There is a Maori phrase which I cannot now remember but which roughly translates as
"the most important thing is the people, the people, the people".
Today I feel the strength of that in a truly profound way.
Yesterday I decided finally to act on the suggestion of a friend (thank you) and ask for help with my final act - the rituals of my death. Since sharing my story with those I have come to know online - so many through my involvement and advocacy in real food for us tubefed folk - my world has expanded exponentially.
I have been a very social person in life: And also not. Moves around the country and long hours of work plus certain needs to leave certain past previous truths behind meant my world, my world of people, shrank and dwindled. But of course, in the skein of life that lives outside of time the real friends and connections remained. I never really felt alone, but at times, not ...........sufficiently connected.
I sought help online with my tube diet. I found it. I admired, and still admire, all those who help and who bravely feed their young and their loved and themselves real food when they can despite such staunch opprobium from such a wide swath of medical opinion across the world. Accidentally almost, by dint of some time on my hands and my passionate nature, I became one of those who helped as well. Now I find this repaid a thousandfold with the thoughts, heart, and spirit of friends and strangers alike. I am strangely uplifted, yet humbled, simultaneously.
And the old friends reappeared. I did not so much seek them out, but over time they just......popped up, and how I cherish those reconnections. Some have grown even stronger with the passage of time, perhaps as we grew in similar directions despite not hearing from each other for so many years. None have lost the spark. New old friends have been made from once-acquaintances.
So today, as I start the joyous task of preparing for myself - well, really for you - the shapes and flavours, the heart and soul, the music, tears and laughter of my funeral, I am celebrating this: The people, the people, the people. For it is in others that we find so much of who we have become. The necessary opposite of still, personal silence.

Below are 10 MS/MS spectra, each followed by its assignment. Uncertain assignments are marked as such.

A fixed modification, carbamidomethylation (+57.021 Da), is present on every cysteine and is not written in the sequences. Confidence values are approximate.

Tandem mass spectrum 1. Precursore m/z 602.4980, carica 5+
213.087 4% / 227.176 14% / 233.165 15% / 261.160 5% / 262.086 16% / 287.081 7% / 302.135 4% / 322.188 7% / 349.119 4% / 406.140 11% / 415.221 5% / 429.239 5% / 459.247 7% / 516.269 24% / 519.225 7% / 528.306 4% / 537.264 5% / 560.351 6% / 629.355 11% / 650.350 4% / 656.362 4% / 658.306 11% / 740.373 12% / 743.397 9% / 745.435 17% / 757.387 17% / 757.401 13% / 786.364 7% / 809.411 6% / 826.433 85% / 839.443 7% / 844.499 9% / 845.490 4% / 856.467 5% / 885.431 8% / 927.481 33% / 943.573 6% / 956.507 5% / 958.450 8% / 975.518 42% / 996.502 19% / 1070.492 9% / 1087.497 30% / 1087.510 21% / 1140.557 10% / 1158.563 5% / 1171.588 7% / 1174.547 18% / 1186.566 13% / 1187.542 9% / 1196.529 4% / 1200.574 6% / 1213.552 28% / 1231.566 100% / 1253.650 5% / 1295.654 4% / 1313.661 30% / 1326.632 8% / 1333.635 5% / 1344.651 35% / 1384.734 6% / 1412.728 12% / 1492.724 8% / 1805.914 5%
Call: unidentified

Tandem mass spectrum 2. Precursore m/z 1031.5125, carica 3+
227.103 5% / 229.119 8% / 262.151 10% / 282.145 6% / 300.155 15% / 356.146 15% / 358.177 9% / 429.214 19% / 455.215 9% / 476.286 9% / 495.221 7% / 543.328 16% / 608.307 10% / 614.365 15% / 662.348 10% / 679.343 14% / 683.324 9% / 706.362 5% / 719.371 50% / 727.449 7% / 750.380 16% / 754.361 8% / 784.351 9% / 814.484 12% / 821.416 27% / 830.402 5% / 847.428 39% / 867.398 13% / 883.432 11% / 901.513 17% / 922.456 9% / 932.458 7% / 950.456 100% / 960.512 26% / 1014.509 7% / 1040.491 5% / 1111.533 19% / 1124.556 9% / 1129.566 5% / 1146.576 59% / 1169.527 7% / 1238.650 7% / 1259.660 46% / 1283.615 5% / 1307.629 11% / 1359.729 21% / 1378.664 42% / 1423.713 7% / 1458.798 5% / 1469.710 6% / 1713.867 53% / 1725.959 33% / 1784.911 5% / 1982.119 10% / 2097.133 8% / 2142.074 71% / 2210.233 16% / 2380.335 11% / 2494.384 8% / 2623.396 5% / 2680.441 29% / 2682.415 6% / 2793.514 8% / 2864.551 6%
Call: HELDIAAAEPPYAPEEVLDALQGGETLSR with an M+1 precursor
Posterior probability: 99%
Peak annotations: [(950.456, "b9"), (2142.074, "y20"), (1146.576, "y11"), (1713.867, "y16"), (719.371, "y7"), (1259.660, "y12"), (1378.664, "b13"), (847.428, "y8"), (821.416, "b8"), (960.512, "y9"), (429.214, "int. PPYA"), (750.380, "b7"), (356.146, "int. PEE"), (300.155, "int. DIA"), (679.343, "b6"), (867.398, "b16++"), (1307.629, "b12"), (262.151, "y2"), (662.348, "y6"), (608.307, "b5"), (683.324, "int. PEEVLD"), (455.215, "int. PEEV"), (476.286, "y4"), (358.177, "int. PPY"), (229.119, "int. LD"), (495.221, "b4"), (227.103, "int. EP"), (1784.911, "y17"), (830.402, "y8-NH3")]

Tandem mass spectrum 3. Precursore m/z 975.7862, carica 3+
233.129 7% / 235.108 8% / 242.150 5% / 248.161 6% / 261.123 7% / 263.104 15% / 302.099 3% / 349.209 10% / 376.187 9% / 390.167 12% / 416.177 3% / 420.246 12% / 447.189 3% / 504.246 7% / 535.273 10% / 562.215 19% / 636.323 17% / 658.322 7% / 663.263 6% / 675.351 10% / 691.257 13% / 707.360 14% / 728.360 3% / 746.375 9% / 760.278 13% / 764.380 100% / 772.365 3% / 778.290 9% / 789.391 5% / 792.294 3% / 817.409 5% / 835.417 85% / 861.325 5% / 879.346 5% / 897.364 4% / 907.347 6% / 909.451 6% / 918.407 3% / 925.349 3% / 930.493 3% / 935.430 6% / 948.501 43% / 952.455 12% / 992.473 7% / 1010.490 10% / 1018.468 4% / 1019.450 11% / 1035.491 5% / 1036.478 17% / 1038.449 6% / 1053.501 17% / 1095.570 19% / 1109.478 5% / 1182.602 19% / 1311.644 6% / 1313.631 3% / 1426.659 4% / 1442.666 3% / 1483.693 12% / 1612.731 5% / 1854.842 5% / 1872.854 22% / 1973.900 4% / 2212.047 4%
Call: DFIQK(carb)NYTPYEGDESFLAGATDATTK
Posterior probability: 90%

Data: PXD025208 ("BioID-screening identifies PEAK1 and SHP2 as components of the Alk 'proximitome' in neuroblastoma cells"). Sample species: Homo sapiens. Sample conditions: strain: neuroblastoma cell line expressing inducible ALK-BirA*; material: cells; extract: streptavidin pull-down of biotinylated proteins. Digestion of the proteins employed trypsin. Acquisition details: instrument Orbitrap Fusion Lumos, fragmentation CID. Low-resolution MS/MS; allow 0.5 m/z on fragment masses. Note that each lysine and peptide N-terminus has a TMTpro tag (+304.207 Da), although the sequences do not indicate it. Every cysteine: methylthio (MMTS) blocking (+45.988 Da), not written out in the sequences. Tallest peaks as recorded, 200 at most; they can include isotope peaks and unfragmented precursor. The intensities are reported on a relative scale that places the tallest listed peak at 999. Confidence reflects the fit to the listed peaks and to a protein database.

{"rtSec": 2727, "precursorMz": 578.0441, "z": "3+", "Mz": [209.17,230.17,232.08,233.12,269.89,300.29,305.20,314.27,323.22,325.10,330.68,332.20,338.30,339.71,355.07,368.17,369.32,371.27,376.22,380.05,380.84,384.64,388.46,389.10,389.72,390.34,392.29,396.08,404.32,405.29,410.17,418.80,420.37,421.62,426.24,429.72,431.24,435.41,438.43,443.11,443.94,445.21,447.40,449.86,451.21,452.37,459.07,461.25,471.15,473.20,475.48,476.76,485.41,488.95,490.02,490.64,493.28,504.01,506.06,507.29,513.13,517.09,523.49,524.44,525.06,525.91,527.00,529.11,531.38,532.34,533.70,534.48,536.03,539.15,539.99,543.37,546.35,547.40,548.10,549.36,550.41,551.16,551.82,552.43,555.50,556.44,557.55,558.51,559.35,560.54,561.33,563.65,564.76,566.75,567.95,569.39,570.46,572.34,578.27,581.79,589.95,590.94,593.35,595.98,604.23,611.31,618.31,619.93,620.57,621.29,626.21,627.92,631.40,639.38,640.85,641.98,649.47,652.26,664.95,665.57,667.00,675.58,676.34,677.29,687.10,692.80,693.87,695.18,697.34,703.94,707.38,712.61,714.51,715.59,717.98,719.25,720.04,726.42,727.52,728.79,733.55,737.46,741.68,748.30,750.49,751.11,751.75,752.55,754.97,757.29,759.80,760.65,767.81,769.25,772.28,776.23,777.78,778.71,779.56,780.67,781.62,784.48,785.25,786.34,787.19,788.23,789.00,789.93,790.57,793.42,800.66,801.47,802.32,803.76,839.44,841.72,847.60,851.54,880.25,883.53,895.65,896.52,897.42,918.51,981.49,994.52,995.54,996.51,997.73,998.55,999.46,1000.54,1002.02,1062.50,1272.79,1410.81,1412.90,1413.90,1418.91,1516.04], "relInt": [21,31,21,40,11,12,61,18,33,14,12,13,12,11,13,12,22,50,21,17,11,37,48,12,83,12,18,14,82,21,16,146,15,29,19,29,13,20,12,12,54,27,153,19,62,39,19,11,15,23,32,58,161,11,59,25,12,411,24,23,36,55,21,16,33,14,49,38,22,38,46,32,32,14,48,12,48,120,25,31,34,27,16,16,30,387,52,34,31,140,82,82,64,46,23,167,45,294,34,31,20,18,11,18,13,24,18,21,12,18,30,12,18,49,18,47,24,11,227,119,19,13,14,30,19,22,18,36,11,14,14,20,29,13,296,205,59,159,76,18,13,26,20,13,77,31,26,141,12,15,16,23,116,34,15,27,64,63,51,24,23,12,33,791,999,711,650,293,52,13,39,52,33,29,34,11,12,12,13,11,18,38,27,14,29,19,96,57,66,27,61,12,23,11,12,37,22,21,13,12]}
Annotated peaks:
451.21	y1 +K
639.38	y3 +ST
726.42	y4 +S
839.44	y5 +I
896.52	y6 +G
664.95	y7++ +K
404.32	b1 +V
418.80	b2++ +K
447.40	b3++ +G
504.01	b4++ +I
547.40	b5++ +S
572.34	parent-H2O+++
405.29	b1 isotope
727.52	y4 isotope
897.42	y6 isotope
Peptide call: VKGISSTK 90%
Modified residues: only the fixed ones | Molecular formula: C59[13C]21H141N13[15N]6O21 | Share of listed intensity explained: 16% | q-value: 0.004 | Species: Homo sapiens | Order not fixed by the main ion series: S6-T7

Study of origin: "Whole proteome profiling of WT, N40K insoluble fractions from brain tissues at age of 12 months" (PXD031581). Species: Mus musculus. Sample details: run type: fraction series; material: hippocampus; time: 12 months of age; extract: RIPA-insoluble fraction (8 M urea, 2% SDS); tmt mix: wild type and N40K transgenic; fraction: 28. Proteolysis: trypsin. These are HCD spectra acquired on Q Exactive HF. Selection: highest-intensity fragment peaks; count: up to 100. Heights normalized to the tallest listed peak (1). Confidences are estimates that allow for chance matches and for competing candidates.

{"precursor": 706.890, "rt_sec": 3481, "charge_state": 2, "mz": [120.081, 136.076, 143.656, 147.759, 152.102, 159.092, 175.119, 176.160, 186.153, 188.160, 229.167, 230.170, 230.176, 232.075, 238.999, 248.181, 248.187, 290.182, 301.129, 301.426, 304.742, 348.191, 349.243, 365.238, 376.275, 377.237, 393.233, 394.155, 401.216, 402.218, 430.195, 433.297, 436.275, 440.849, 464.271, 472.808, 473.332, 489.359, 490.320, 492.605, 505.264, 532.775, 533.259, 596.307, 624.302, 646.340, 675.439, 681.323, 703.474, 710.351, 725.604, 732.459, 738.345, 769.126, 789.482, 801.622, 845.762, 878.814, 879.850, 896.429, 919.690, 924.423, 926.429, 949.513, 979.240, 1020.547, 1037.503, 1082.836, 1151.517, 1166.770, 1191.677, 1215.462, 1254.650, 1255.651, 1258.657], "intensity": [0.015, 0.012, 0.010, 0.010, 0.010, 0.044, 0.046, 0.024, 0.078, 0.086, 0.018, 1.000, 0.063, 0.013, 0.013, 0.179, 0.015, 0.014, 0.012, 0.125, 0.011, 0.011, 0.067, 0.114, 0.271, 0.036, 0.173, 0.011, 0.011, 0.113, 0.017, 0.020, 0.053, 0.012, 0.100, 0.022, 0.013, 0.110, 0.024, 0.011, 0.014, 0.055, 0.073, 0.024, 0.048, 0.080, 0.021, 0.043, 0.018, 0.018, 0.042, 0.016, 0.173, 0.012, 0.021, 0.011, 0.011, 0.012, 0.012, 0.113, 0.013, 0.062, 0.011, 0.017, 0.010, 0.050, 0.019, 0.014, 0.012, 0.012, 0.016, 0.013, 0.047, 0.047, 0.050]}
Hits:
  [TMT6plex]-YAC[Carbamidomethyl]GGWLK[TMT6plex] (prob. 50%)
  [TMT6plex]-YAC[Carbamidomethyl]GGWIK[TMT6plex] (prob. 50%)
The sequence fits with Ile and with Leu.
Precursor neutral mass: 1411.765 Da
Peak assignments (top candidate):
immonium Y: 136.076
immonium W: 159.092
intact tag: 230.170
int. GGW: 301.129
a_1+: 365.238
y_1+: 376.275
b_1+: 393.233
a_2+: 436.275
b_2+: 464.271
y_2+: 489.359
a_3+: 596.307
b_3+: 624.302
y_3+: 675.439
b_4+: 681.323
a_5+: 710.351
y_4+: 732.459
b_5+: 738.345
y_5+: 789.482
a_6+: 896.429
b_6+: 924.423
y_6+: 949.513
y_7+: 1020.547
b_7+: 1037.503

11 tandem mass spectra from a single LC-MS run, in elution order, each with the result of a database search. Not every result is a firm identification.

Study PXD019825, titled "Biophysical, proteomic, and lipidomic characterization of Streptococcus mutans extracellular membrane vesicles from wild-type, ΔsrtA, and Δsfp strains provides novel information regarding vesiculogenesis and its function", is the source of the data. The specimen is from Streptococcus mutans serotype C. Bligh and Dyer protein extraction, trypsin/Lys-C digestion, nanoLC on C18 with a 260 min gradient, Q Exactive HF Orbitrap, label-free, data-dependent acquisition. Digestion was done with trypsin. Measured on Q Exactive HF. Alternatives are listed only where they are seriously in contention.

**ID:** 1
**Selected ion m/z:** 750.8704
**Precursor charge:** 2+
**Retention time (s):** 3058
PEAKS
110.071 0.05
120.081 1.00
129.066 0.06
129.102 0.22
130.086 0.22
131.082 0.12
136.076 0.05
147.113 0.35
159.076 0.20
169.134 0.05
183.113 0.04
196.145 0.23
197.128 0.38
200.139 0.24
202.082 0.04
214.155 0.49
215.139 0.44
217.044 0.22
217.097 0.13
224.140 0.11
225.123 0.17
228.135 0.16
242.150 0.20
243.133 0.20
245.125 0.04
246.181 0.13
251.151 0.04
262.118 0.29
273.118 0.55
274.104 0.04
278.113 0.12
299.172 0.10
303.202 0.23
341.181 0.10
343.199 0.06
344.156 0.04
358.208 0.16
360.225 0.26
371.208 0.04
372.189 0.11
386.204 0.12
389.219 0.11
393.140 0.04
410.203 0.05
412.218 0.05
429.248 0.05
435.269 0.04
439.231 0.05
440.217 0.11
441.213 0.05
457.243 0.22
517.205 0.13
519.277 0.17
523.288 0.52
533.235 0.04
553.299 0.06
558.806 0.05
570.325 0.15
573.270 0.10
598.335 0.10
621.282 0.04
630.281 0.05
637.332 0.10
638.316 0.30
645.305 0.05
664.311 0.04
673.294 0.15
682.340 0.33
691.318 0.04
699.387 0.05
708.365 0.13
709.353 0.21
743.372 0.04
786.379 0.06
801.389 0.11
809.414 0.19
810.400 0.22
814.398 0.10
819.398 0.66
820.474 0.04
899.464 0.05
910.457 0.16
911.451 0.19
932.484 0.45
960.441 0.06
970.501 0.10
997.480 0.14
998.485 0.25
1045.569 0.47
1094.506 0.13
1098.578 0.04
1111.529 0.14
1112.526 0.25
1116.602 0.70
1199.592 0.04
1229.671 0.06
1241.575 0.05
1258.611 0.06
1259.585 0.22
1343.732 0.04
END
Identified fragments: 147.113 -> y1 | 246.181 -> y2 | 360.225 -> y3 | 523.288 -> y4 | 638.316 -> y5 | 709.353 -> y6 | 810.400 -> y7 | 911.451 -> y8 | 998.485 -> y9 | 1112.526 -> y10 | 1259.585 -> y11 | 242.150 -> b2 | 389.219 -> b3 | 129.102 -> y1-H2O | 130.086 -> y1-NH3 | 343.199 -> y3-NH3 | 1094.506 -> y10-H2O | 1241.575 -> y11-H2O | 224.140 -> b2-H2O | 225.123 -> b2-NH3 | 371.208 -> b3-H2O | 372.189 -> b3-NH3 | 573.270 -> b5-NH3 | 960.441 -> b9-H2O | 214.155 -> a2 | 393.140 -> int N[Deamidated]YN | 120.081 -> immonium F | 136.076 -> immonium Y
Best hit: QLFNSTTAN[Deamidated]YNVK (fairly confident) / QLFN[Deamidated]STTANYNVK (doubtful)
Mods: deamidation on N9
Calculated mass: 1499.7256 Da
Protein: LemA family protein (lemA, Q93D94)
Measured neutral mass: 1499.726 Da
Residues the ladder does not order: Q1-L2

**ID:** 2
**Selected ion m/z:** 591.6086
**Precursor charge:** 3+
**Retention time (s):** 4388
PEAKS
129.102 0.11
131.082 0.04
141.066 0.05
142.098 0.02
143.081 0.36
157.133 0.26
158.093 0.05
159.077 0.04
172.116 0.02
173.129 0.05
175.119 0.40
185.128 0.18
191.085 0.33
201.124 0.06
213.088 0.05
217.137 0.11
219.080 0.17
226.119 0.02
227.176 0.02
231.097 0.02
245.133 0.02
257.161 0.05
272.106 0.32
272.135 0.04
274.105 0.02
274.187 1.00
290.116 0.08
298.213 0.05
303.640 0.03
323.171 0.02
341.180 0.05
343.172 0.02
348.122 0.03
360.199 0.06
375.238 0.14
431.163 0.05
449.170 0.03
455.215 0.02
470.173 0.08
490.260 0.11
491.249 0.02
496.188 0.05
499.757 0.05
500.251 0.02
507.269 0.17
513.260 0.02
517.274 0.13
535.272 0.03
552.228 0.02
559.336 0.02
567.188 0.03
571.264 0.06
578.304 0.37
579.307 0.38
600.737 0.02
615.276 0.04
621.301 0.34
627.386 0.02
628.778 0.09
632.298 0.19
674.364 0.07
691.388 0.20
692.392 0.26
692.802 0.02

Is it unfair to be honest here? To say that one person stands out? I am torn. So I shall be honest.
There is the old Zen koan, which goes something like this: "There was a monk being chased by a tiger, running and running for his life, suddenly confronted with a lack of anywhere to run - a sheer drop down a cliffside. He hurled himself off, and as he fell he managed to fling out a hand and cling on to a small craggy bush tenaciously growing on the rocky cliffside. There was a single, tiny berry growing on the bush. How sweet that berry tasted!"
My week has been a little like that. I was scared for a time, and I was running. I saw an end; an end that was not peaceful nor far enough away, and I was found wanting in my preparations. I flung myself over that cliff because I simply had no choice but to surrender to the fates. Meeta is the berry. How inexpressibly sweet; how boundlessly nourishing of soul to have a friend in life such as her. In that moment when the people, the people, the people, shrank from view.....as well as the Godhead void, there was her. For this too, I am grateful.
So I accepted that suggestion, and let the energy come to me in material as well as spiritual ways as well, and when this morning I logged on to find so many had given of their well-needed coin to help us pay for my ritual of passing, it reminded me that sometimes the people, the people, the people, are the berry.
Thank you all, deeply - thank you.
You can still make donations by following the link below.
I will finish by sharing a poem I have just discovered by a very dear old friend, Mark Reid. So cheekily titled, so.....brutally subtle.
The Falling God?
I heard the aphorism
a god-shaped hole in every heart
what could possibly
make such a hole.
NOTE: You can also buy Mark's latest book a difficult faith (from whence this poem came) from Fremantle Arts Centre Press, HERE.